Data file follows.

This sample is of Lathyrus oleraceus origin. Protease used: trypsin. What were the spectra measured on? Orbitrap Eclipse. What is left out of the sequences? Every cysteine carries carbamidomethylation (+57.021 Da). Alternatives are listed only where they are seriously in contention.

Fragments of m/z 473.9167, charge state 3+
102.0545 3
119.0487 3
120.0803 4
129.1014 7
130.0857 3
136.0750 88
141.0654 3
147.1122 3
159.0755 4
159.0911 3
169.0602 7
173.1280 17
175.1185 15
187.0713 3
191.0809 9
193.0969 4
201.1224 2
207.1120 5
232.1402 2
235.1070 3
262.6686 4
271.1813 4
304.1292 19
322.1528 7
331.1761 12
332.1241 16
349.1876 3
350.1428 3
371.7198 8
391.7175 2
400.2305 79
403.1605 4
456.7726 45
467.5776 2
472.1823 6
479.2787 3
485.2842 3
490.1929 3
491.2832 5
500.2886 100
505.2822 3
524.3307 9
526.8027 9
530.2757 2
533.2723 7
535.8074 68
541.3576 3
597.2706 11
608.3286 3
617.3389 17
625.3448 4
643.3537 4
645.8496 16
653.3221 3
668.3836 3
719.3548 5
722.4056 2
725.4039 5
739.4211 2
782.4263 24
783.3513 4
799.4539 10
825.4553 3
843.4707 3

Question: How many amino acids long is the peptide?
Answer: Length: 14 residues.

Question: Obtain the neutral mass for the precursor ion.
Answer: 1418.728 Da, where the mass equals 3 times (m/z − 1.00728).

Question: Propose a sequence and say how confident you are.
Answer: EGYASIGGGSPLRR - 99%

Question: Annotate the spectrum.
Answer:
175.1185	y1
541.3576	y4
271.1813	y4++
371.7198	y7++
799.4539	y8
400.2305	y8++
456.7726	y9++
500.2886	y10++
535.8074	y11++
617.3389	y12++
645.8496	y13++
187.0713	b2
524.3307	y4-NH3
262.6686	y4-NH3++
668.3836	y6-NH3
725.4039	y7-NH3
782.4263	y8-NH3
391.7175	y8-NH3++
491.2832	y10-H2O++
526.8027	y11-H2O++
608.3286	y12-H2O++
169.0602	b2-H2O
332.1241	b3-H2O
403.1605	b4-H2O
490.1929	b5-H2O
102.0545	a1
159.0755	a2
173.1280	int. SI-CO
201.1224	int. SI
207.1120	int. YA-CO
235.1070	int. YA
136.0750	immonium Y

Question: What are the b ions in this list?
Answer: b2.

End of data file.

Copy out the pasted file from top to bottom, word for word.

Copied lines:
This sample is of Lathyrus oleraceus origin. Protease used: trypsin. What were the spectra measured on? Orbitrap Eclipse. What is left out of the sequences? Every cysteine carries carbamidomethylation (+57.021 Da). Alternatives are listed only where they are seriously in contention.

Fragments of m/z 473.9167, charge state 3+
102.0545 3
119.0487 3
120.0803 4
129.1014 7
130.0857 3
136.0750 88
141.0654 3
147.1122 3
159.0755 4
159.0911 3
169.0602 7
173.1280 17
175.1185 15
187.0713 3
191.0809 9
193.0969 4
201.1224 2
207.1120 5
232.1402 2
235.1070 3
262.6686 4
271.1813 4
304.1292 19
322.1528 7
331.1761 12
332.1241 16
349.1876 3
350.1428 3
371.7198 8
391.7175 2
400.2305 79
403.1605 4
456.7726 45
467.5776 2
472.1823 6
479.2787 3
485.2842 3
490.1929 3
491.2832 5
500.2886 100
505.2822 3
524.3307 9
526.8027 9
530.2757 2
533.2723 7
535.8074 68
541.3576 3
597.2706 11
608.3286 3
617.3389 17
625.3448 4
643.3537 4
645.8496 16
653.3221 3
668.3836 3
719.3548 5
722.4056 2
725.4039 5
739.4211 2
782.4263 24
783.3513 4
799.4539 10
825.4553 3
843.4707 3

Question: How many amino acids long is the peptide?
Answer: Length: 14 residues.

Question: Obtain the neutral mass for the precursor ion.
Answer: 1418.728 Da, where the mass equals 3 times (m/z − 1.00728).

Question: Propose a sequence and say how confident you are.
Answer: EGYASIGGGSPLRR - 99%

Question: Annotate the spectrum.
Answer:
175.1185	y1
541.3576	y4
271.1813	y4++
371.7198	y7++
799.4539	y8
400.2305	y8++
456.7726	y9++
500.2886	y10++
535.8074	y11++
617.3389	y12++
645.8496	y13++
187.0713	b2
524.3307	y4-NH3
262.6686	y4-NH3++
668.3836	y6-NH3
725.4039	y7-NH3
782.4263	y8-NH3
391.7175	y8-NH3++
491.2832	y10-H2O++
526.8027	y11-H2O++
608.3286	y12-H2O++
169.0602	b2-H2O
332.1241	b3-H2O
403.1605	b4-H2O
490.1929	b5-H2O
102.0545	a1
159.0755	a2
173.1280	int. SI-CO
201.1224	int. SI
207.1120	int. YA-CO
235.1070	int. YA
136.0750	immonium Y

Question: What are the b ions in this list?
Answer: b2.